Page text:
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Ask HN: YC & other programs - is this data correct?
19 points by jedc on July 20, 2009 | hide | past | web | favorite | 8 comments
As part of my master's dissertation (which I'm writing on YC & similar programs) I'm trying to collect data on all of the startup incubators/programs that exist and all of the companies that have been funded through them. I hope this is at least interesting, if not helpful.

Here is the link to the list of programs: http://docs.google.com/View?id=dmqzzmg_12fcp7g7c8

Here is the link to the list of funded companies (different sheet for each program): http://spreadsheets.google.com/ccc?key=t_toYuVyy6fci0MAiIaZ30A

While I've done my best to make these accurate, I know there are still errors. (And the acquisition prices are just guesses.) I'd appreciate it if you could let me know where I screwed up (either here or at jed [dot] christiansen [at] gmail).

Once it's more accurate I'll post some additional statistics/analysis.

From personal experience:

Kiko had a website at http://kiko.com, although apparently it's been recently taken down by the acquirer. We sold it on eBay for $258,000 in the summer of 06. We took follow-on funding from two angels (of a very very small amount) before selling it.

Justin.tv was actually started in October of 2006, in between the 6/1/2006 cohort and the 1/1/2007 cohort.

For justin.tv, which cohort were you a part of? The summer 06 or winter 07? (I'm going by that, since the actual founding dates don't always correlate to YC cohort.)

Thank you very much for the corrections.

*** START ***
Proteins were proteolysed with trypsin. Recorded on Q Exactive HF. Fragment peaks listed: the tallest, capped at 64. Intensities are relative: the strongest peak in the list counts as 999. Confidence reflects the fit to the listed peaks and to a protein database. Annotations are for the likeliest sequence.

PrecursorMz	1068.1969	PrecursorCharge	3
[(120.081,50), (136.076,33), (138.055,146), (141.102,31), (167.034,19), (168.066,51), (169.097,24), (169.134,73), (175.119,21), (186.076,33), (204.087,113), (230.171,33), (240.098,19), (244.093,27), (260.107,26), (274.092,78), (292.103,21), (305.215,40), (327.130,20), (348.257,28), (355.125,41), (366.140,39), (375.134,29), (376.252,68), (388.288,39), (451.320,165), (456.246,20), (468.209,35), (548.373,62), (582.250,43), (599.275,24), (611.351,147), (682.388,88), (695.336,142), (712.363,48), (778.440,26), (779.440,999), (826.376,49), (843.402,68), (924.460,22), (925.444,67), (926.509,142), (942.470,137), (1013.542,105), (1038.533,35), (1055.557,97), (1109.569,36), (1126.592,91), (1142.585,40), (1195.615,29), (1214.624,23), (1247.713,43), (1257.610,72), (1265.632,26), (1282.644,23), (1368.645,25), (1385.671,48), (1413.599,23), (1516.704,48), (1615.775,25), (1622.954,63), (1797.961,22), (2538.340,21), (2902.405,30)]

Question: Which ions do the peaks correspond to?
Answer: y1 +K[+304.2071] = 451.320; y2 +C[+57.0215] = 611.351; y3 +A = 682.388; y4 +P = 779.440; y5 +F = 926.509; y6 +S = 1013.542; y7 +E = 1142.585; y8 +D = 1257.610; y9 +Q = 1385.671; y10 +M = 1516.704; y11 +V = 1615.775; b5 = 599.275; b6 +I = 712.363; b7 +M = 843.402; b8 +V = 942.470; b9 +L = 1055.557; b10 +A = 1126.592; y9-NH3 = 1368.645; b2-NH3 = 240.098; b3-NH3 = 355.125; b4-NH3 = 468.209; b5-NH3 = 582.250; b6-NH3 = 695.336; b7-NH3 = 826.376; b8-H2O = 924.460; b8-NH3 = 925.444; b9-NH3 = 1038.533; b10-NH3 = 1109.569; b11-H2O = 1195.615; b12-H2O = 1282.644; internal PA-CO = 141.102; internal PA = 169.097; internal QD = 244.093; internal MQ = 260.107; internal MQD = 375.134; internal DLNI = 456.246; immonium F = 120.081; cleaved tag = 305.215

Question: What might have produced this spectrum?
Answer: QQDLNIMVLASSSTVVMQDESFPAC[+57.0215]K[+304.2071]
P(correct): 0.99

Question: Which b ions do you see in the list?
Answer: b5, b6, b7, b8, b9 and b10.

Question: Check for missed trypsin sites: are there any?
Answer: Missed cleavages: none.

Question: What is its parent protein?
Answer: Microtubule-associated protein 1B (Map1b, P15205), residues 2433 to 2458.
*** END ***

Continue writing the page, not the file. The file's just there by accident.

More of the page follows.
Neither - we were a special case; we'd already done Kiko Calendar as part of the Summer 05 cohort, and this was our second company.

It would be interesting to see more data such as traffic(Alexa/quantcast?), number of employees/founders and so on. This sounds rather silly, but if you collect enough data, you may be able to approximate something of a "formula" for startup success, or at least increasing your chance of success by a few percent. I know PG always says it's the people and not the idea that matter, but looking at your spreadsheet, and assuming PG only picks equally smart people to fund, some ideas/verticals are clearly more likely to succeed than others. I know there's obviously no statistically significant data to back this up, but my hunch is that, given the talents and abilities of founders chosen for YC are roughly equal, it may be the niche or market you choose to enter that can make or break your startup.

At the very least, a comprehensive list like this should give YC applicants a rough idea of what types of companies are likely to get accepted.


http://www.iventures10.com in Champaign, IL

http://iaccelerator.org in Ahmenabad, India

YEurope did provide office space.

Seedcamp: Basekit (Eden Ventures, NESTA), Toksta (TAG) and UberVu (Eden Ventures) have received follow-on funding.

The most striking thing about this list is just how many more startups have been funded by YC than by any competitor. There are almost as many YC companies as the rest put together (especially considering all the unlaunched YC companies missing from the list).

I believe you might have left out the Lightspeed Ventures program:


Thanks. Will look into it.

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